In reading many of the previews of this year’s US Women’s Open, it quickly becomes clear that the Country Club of Charleston is one of the more underrated gems in America. The course, designed by legendary architect Seth Raynor, features some of the most strategically challenging holes golf fans will see in any professional event this year. Perhaps the most famous is the par-3 11th, a “Reverse Redan” that quickly started causing players fits as the competition began overnight, Australian time.
The hole, which is listed at 172 yards for the week but will vary by day, once yielded a 13 from Sam Snead at the 1937 Tournament of the Gardens Open, an event in which he still managed to finish third. According to this case study the USGA did prior to the 2013 US Women’s Amateur at Charleston, Snead once said two sticks of dynamite would most improve the hole. Ben Hogan shared a similar sentiment, once saying there were 17 great holes at Charleston, the implication being that the 11th was the one he was leaving out. At the 1960 Azalea Invitational, a high-level amateur golf tournament held at Charleston each spring, multiple scores of double digits were record at the 11th.
There won’t be any double-digit scores recorded this week, as it has been restored to take such numbers out of the equations, but bogeys and grind-it-out pars came in bunches in the first round at the 74th US Women’s Open. From the tee – which also interestingly sits on an embankment used during the Civil War – players’ eyes are likely first drawn to the incredibly steep false front that sends short shots tumbling back down into the fairway, making for a chip shot that may be just as difficult to get close to the hole as the tee shot.
Left and right of the green are a pair of enormous bunkers that require lofted shots just to clear the lip. Getting the ball to stop inside 10 feet once it hits the green is a seemingly impossible task. That’s where the “reverse redan” part comes in, as the green slopes hard from left to right (a normal redan slopes the opposite way) and away from the tee. There’s also a shoulder along the left side of the green that funnels balls to the right. Those who take dead aim need a perfect shot to find and hold the putting surface, where birdies are few and far between. Oh, yeah, and there is plenty of wind that causes second-guessing at the tee, not to mention the 30-plus-degree South Carolina heat competitors will play in this week.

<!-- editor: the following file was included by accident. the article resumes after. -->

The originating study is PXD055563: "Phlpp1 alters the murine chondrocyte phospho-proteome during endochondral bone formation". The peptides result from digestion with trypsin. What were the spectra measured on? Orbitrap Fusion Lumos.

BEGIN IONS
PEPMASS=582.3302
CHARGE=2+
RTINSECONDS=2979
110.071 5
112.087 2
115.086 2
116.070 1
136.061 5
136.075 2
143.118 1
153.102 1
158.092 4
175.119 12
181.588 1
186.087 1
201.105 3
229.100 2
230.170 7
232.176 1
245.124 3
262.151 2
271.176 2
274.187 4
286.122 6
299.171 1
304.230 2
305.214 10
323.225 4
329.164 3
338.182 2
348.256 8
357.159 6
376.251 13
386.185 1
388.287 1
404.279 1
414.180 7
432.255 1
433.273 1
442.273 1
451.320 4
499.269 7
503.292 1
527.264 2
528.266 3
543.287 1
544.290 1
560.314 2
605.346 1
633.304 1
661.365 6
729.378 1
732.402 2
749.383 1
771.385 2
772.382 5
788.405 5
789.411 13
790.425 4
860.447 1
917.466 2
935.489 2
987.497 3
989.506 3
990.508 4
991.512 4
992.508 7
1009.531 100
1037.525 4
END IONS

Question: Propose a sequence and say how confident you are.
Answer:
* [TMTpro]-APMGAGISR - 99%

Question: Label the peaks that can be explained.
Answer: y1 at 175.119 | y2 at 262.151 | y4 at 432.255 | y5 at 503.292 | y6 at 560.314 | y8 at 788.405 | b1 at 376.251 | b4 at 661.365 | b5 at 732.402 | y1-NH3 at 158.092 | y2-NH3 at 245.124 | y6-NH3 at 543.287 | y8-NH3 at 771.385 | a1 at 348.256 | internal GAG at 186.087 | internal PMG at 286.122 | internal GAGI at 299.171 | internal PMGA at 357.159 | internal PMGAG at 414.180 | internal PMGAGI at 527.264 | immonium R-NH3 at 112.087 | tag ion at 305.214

Translation: the 11th is hard.
So hard, in fact, that already in the first round, players hit their tee shots, then their second shots if they had missed the green, and then let the groups behind play up, something usually seen only on driveable par 4s. The severe, sloping green presents the type of test that demands a player’s full attention, which could create quite a backup at the tee had groups not played up.
I spent an hour watching groups come through early in the first round, some of them featuring some of the top players in the game. Here’s some of what I saw.
Jenny Shin, Patty Tavatankit, Anne van Dam